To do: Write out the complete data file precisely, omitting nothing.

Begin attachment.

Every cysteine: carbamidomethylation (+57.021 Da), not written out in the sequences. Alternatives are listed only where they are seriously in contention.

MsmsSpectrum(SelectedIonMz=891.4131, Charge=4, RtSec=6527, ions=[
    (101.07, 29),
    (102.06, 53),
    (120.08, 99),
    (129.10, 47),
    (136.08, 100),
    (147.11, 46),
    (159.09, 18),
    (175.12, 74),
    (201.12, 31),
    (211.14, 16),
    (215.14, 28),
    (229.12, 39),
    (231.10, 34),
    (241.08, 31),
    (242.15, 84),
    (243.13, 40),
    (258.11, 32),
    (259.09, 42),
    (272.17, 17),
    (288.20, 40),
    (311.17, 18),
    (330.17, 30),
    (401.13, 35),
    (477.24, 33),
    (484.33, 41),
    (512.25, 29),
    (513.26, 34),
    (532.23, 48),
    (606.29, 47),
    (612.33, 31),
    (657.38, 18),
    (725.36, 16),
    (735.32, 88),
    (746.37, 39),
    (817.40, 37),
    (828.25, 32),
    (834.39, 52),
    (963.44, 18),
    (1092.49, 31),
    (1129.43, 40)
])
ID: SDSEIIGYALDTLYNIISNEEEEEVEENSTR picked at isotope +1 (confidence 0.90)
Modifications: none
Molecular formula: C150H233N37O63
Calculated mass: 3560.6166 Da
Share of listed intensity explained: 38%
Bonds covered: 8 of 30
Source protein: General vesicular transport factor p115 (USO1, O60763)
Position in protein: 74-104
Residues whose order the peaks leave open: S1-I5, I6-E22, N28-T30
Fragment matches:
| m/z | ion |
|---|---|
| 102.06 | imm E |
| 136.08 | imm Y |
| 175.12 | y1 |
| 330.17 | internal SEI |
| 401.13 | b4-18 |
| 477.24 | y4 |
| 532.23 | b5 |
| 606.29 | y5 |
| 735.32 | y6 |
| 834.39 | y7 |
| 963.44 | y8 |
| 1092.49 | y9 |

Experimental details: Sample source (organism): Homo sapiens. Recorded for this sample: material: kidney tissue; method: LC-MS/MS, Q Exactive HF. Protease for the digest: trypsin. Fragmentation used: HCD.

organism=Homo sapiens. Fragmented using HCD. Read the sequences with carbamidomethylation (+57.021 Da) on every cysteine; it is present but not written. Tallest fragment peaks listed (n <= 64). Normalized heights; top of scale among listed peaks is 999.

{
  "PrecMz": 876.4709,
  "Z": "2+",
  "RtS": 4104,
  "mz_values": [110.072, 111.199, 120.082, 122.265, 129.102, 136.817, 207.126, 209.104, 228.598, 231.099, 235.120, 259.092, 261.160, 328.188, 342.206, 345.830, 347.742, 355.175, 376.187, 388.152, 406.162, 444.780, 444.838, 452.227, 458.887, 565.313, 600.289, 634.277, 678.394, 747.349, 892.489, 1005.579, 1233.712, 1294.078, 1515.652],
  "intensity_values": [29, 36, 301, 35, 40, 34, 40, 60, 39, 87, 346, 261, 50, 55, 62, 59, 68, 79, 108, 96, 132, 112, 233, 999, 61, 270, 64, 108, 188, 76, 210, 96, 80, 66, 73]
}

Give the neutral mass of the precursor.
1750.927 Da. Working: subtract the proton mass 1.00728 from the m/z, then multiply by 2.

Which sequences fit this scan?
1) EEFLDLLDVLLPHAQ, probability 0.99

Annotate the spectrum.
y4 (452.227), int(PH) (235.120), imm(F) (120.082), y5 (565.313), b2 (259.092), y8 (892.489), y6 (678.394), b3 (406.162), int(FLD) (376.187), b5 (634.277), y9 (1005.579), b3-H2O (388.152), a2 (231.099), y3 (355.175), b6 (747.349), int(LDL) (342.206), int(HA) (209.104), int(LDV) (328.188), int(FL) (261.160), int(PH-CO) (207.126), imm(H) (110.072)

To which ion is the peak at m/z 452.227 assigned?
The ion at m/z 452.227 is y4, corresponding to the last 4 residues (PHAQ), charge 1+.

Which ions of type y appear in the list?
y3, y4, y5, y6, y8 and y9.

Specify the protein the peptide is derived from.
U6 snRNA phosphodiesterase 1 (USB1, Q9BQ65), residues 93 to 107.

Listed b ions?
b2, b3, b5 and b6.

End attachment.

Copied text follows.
Every cysteine: carbamidomethylation (+57.021 Da), not written out in the sequences. Alternatives are listed only where they are seriously in contention.

MsmsSpectrum(SelectedIonMz=891.4131, Charge=4, RtSec=6527, ions=[
    (101.07, 29),
    (102.06, 53),
    (120.08, 99),
    (129.10, 47),
    (136.08, 100),
    (147.11, 46),
    (159.09, 18),
    (175.12, 74),
    (201.12, 31),
    (211.14, 16),
    (215.14, 28),
    (229.12, 39),
    (231.10, 34),
    (241.08, 31),
    (242.15, 84),
    (243.13, 40),
    (258.11, 32),
    (259.09, 42),
    (272.17, 17),
    (288.20, 40),
    (311.17, 18),
    (330.17, 30),
    (401.13, 35),
    (477.24, 33),
    (484.33, 41),
    (512.25, 29),
    (513.26, 34),
    (532.23, 48),
    (606.29, 47),
    (612.33, 31),
    (657.38, 18),
    (725.36, 16),
    (735.32, 88),
    (746.37, 39),
    (817.40, 37),
    (828.25, 32),
    (834.39, 52),
    (963.44, 18),
    (1092.49, 31),
    (1129.43, 40)
])
ID: SDSEIIGYALDTLYNIISNEEEEEVEENSTR picked at isotope +1 (confidence 0.90)
Modifications: none
Molecular formula: C150H233N37O63
Calculated mass: 3560.6166 Da
Share of listed intensity explained: 38%
Bonds covered: 8 of 30
Source protein: General vesicular transport factor p115 (USO1, O60763)
Position in protein: 74-104
Residues whose order the peaks leave open: S1-I5, I6-E22, N28-T30
Fragment matches:
| m/z | ion |
|---|---|
| 102.06 | imm E |
| 136.08 | imm Y |
| 175.12 | y1 |
| 330.17 | internal SEI |
| 401.13 | b4-18 |
| 477.24 | y4 |
| 532.23 | b5 |
| 606.29 | y5 |
| 735.32 | y6 |
| 834.39 | y7 |
| 963.44 | y8 |
| 1092.49 | y9 |

Experimental details: Sample source (organism): Homo sapiens. Recorded for this sample: material: kidney tissue; method: LC-MS/MS, Q Exactive HF. Protease for the digest: trypsin. Fragmentation used: HCD.

organism=Homo sapiens. Fragmented using HCD. Read the sequences with carbamidomethylation (+57.021 Da) on every cysteine; it is present but not written. Tallest fragment peaks listed (n <= 64). Normalized heights; top of scale among listed peaks is 999.

{
  "PrecMz": 876.4709,
  "Z": "2+",
  "RtS": 4104,
  "mz_values": [110.072, 111.199, 120.082, 122.265, 129.102, 136.817, 207.126, 209.104, 228.598, 231.099, 235.120, 259.092, 261.160, 328.188, 342.206, 345.830, 347.742, 355.175, 376.187, 388.152, 406.162, 444.780, 444.838, 452.227, 458.887, 565.313, 600.289, 634.277, 678.394, 747.349, 892.489, 1005.579, 1233.712, 1294.078, 1515.652],
  "intensity_values": [29, 36, 301, 35, 40, 34, 40, 60, 39, 87, 346, 261, 50, 55, 62, 59, 68, 79, 108, 96, 132, 112, 233, 999, 61, 270, 64, 108, 188, 76, 210, 96, 80, 66, 73]
}

Give the neutral mass of the precursor.
1750.927 Da. Working: subtract the proton mass 1.00728 from the m/z, then multiply by 2.

Which sequences fit this scan?
1) EEFLDLLDVLLPHAQ, probability 0.99

Annotate the spectrum.
y4 (452.227), int(PH) (235.120), imm(F) (120.082), y5 (565.313), b2 (259.092), y8 (892.489), y6 (678.394), b3 (406.162), int(FLD) (376.187), b5 (634.277), y9 (1005.579), b3-H2O (388.152), a2 (231.099), y3 (355.175), b6 (747.349), int(LDL) (342.206), int(HA) (209.104), int(LDV) (328.188), int(FL) (261.160), int(PH-CO) (207.126), imm(H) (110.072)

To which ion is the peak at m/z 452.227 assigned?
The ion at m/z 452.227 is y4, corresponding to the last 4 residues (PHAQ), charge 1+.

Which ions of type y appear in the list?
y3, y4, y5, y6, y8 and y9.

Specify the protein the peptide is derived from.
U6 snRNA phosphodiesterase 1 (USB1, Q9BQ65), residues 93 to 107.

Listed b ions?
b2, b3, b5 and b6.